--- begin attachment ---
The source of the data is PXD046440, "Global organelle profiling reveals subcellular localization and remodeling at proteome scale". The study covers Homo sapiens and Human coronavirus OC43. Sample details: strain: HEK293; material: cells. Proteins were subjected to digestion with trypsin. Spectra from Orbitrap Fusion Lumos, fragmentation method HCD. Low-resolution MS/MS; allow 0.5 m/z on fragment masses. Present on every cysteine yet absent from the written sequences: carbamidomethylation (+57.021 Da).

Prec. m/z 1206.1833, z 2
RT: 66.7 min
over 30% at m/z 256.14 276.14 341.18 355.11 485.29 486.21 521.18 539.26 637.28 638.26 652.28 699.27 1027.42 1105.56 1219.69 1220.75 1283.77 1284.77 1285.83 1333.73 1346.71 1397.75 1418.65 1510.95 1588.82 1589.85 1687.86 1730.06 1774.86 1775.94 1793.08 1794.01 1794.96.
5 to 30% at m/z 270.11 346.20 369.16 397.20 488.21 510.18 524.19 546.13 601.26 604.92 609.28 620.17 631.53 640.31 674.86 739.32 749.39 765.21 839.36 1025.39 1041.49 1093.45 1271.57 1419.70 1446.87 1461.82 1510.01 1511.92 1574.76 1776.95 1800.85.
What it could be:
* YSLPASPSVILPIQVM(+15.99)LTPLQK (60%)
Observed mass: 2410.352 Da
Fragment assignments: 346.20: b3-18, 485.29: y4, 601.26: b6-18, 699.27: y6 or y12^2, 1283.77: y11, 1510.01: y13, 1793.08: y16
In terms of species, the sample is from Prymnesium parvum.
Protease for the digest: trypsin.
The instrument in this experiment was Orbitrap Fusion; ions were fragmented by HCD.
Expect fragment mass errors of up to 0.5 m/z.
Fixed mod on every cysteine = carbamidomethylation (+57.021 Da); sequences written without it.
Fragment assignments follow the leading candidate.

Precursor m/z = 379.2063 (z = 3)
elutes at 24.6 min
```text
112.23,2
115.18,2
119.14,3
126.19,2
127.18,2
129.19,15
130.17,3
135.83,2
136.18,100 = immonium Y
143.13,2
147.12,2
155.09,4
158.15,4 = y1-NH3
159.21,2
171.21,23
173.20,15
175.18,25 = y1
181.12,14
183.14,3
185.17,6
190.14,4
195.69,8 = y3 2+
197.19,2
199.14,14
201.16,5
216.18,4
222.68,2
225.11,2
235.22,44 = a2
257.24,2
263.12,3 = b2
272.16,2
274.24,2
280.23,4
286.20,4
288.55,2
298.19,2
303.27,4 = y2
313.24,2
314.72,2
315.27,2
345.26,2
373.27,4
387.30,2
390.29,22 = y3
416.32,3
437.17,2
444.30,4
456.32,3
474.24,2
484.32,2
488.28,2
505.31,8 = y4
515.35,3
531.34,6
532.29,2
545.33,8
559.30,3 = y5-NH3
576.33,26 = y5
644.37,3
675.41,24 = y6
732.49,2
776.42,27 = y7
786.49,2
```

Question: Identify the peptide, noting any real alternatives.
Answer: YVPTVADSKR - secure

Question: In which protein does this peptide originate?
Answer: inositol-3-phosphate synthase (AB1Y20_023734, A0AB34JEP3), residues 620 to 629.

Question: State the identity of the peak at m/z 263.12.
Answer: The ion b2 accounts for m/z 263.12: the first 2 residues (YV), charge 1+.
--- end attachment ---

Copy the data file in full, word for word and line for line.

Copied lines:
The source of the data is PXD046440, "Global organelle profiling reveals subcellular localization and remodeling at proteome scale". The study covers Homo sapiens and Human coronavirus OC43. Sample details: strain: HEK293; material: cells. Proteins were subjected to digestion with trypsin. Spectra from Orbitrap Fusion Lumos, fragmentation method HCD. Low-resolution MS/MS; allow 0.5 m/z on fragment masses. Present on every cysteine yet absent from the written sequences: carbamidomethylation (+57.021 Da).

Prec. m/z 1206.1833, z 2
RT: 66.7 min
over 30% at m/z 256.14 276.14 341.18 355.11 485.29 486.21 521.18 539.26 637.28 638.26 652.28 699.27 1027.42 1105.56 1219.69 1220.75 1283.77 1284.77 1285.83 1333.73 1346.71 1397.75 1418.65 1510.95 1588.82 1589.85 1687.86 1730.06 1774.86 1775.94 1793.08 1794.01 1794.96.
5 to 30% at m/z 270.11 346.20 369.16 397.20 488.21 510.18 524.19 546.13 601.26 604.92 609.28 620.17 631.53 640.31 674.86 739.32 749.39 765.21 839.36 1025.39 1041.49 1093.45 1271.57 1419.70 1446.87 1461.82 1510.01 1511.92 1574.76 1776.95 1800.85.
What it could be:
* YSLPASPSVILPIQVM(+15.99)LTPLQK (60%)
Observed mass: 2410.352 Da
Fragment assignments: 346.20: b3-18, 485.29: y4, 601.26: b6-18, 699.27: y6 or y12^2, 1283.77: y11, 1510.01: y13, 1793.08: y16
In terms of species, the sample is from Prymnesium parvum.
Protease for the digest: trypsin.
The instrument in this experiment was Orbitrap Fusion; ions were fragmented by HCD.
Expect fragment mass errors of up to 0.5 m/z.
Fixed mod on every cysteine = carbamidomethylation (+57.021 Da); sequences written without it.
Fragment assignments follow the leading candidate.

Precursor m/z = 379.2063 (z = 3)
elutes at 24.6 min
```text
112.23,2
115.18,2
119.14,3
126.19,2
127.18,2
129.19,15
130.17,3
135.83,2
136.18,100 = immonium Y
143.13,2
147.12,2
155.09,4
158.15,4 = y1-NH3
159.21,2
171.21,23
173.20,15
175.18,25 = y1
181.12,14
183.14,3
185.17,6
190.14,4
195.69,8 = y3 2+
197.19,2
199.14,14
201.16,5
216.18,4
222.68,2
225.11,2
235.22,44 = a2
257.24,2
263.12,3 = b2
272.16,2
274.24,2
280.23,4
286.20,4
288.55,2
298.19,2
303.27,4 = y2
313.24,2
314.72,2
315.27,2
345.26,2
373.27,4
387.30,2
390.29,22 = y3
416.32,3
437.17,2
444.30,4
456.32,3
474.24,2
484.32,2
488.28,2
505.31,8 = y4
515.35,3
531.34,6
532.29,2
545.33,8
559.30,3 = y5-NH3
576.33,26 = y5
644.37,3
675.41,24 = y6
732.49,2
776.42,27 = y7
786.49,2
```

Question: Identify the peptide, noting any real alternatives.
Answer: YVPTVADSKR - secure

Question: In which protein does this peptide originate?
Answer: inositol-3-phosphate synthase (AB1Y20_023734, A0AB34JEP3), residues 620 to 629.

Question: State the identity of the peak at m/z 263.12.
Answer: The ion b2 accounts for m/z 263.12: the first 2 residues (YV), charge 1+.